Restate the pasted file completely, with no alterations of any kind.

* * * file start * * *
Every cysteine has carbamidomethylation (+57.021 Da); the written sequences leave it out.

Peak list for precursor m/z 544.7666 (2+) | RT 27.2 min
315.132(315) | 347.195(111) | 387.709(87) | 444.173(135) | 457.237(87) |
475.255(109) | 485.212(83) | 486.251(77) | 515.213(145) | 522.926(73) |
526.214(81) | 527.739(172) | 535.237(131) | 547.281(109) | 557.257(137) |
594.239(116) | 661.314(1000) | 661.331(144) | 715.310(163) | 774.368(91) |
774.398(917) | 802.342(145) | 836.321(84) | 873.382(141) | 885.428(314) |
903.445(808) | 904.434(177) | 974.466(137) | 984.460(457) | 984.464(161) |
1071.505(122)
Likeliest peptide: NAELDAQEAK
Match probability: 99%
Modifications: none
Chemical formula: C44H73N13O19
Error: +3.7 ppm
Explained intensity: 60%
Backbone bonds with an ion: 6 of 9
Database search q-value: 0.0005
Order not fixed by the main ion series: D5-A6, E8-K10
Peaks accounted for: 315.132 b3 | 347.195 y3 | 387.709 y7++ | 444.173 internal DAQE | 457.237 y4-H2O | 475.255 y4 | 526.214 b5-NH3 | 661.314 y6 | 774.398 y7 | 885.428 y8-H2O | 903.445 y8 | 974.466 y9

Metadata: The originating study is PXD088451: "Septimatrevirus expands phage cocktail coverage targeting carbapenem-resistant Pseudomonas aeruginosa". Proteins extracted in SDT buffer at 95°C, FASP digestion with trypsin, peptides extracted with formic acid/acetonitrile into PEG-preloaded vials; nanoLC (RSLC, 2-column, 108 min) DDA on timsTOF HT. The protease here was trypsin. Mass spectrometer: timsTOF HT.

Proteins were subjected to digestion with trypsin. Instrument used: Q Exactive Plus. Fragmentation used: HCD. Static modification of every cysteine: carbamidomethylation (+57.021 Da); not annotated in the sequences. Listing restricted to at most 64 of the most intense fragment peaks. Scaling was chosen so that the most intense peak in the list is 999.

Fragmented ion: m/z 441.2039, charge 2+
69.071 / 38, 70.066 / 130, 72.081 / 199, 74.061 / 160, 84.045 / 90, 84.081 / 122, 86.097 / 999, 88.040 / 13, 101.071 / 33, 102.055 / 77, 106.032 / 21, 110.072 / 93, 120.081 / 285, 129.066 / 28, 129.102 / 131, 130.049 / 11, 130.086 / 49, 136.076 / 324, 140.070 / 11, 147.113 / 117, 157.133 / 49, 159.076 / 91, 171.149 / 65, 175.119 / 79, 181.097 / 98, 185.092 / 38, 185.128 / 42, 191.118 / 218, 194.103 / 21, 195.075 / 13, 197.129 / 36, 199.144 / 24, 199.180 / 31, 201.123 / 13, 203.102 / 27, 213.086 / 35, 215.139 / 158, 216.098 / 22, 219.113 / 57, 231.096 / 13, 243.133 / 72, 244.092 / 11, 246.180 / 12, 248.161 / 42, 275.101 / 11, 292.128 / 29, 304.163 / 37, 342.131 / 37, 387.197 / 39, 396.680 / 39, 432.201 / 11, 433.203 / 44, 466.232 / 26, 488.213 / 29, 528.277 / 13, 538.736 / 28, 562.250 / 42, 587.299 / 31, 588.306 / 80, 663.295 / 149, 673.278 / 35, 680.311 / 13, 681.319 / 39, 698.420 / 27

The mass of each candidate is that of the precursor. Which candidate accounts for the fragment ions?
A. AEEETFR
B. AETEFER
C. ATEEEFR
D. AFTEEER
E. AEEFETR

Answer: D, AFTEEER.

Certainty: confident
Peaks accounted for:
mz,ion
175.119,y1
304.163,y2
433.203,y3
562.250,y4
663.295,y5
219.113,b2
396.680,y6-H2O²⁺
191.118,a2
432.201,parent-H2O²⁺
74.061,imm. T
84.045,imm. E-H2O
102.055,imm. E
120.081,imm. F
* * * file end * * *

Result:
Every cysteine has carbamidomethylation (+57.021 Da); the written sequences leave it out.

Peak list for precursor m/z 544.7666 (2+) | RT 27.2 min
315.132(315) | 347.195(111) | 387.709(87) | 444.173(135) | 457.237(87) |
475.255(109) | 485.212(83) | 486.251(77) | 515.213(145) | 522.926(73) |
526.214(81) | 527.739(172) | 535.237(131) | 547.281(109) | 557.257(137) |
594.239(116) | 661.314(1000) | 661.331(144) | 715.310(163) | 774.368(91) |
774.398(917) | 802.342(145) | 836.321(84) | 873.382(141) | 885.428(314) |
903.445(808) | 904.434(177) | 974.466(137) | 984.460(457) | 984.464(161) |
1071.505(122)
Likeliest peptide: NAELDAQEAK
Match probability: 99%
Modifications: none
Chemical formula: C44H73N13O19
Error: +3.7 ppm
Explained intensity: 60%
Backbone bonds with an ion: 6 of 9
Database search q-value: 0.0005
Order not fixed by the main ion series: D5-A6, E8-K10
Peaks accounted for: 315.132 b3 | 347.195 y3 | 387.709 y7++ | 444.173 internal DAQE | 457.237 y4-H2O | 475.255 y4 | 526.214 b5-NH3 | 661.314 y6 | 774.398 y7 | 885.428 y8-H2O | 903.445 y8 | 974.466 y9

Metadata: The originating study is PXD088451: "Septimatrevirus expands phage cocktail coverage targeting carbapenem-resistant Pseudomonas aeruginosa". Proteins extracted in SDT buffer at 95°C, FASP digestion with trypsin, peptides extracted with formic acid/acetonitrile into PEG-preloaded vials; nanoLC (RSLC, 2-column, 108 min) DDA on timsTOF HT. The protease here was trypsin. Mass spectrometer: timsTOF HT.

Proteins were subjected to digestion with trypsin. Instrument used: Q Exactive Plus. Fragmentation used: HCD. Static modification of every cysteine: carbamidomethylation (+57.021 Da); not annotated in the sequences. Listing restricted to at most 64 of the most intense fragment peaks. Scaling was chosen so that the most intense peak in the list is 999.

Fragmented ion: m/z 441.2039, charge 2+
69.071 / 38, 70.066 / 130, 72.081 / 199, 74.061 / 160, 84.045 / 90, 84.081 / 122, 86.097 / 999, 88.040 / 13, 101.071 / 33, 102.055 / 77, 106.032 / 21, 110.072 / 93, 120.081 / 285, 129.066 / 28, 129.102 / 131, 130.049 / 11, 130.086 / 49, 136.076 / 324, 140.070 / 11, 147.113 / 117, 157.133 / 49, 159.076 / 91, 171.149 / 65, 175.119 / 79, 181.097 / 98, 185.092 / 38, 185.128 / 42, 191.118 / 218, 194.103 / 21, 195.075 / 13, 197.129 / 36, 199.144 / 24, 199.180 / 31, 201.123 / 13, 203.102 / 27, 213.086 / 35, 215.139 / 158, 216.098 / 22, 219.113 / 57, 231.096 / 13, 243.133 / 72, 244.092 / 11, 246.180 / 12, 248.161 / 42, 275.101 / 11, 292.128 / 29, 304.163 / 37, 342.131 / 37, 387.197 / 39, 396.680 / 39, 432.201 / 11, 433.203 / 44, 466.232 / 26, 488.213 / 29, 528.277 / 13, 538.736 / 28, 562.250 / 42, 587.299 / 31, 588.306 / 80, 663.295 / 149, 673.278 / 35, 680.311 / 13, 681.319 / 39, 698.420 / 27

The mass of each candidate is that of the precursor. Which candidate accounts for the fragment ions?
A. AEEETFR
B. AETEFER
C. ATEEEFR
D. AFTEEER
E. AEEFETR

Answer: D, AFTEEER.

Certainty: confident
Peaks accounted for:
mz,ion
175.119,y1
304.163,y2
433.203,y3
562.250,y4
663.295,y5
219.113,b2
396.680,y6-H2O²⁺
191.118,a2
432.201,parent-H2O²⁺
74.061,imm. T
84.045,imm. E-H2O
102.055,imm. E
120.081,imm. F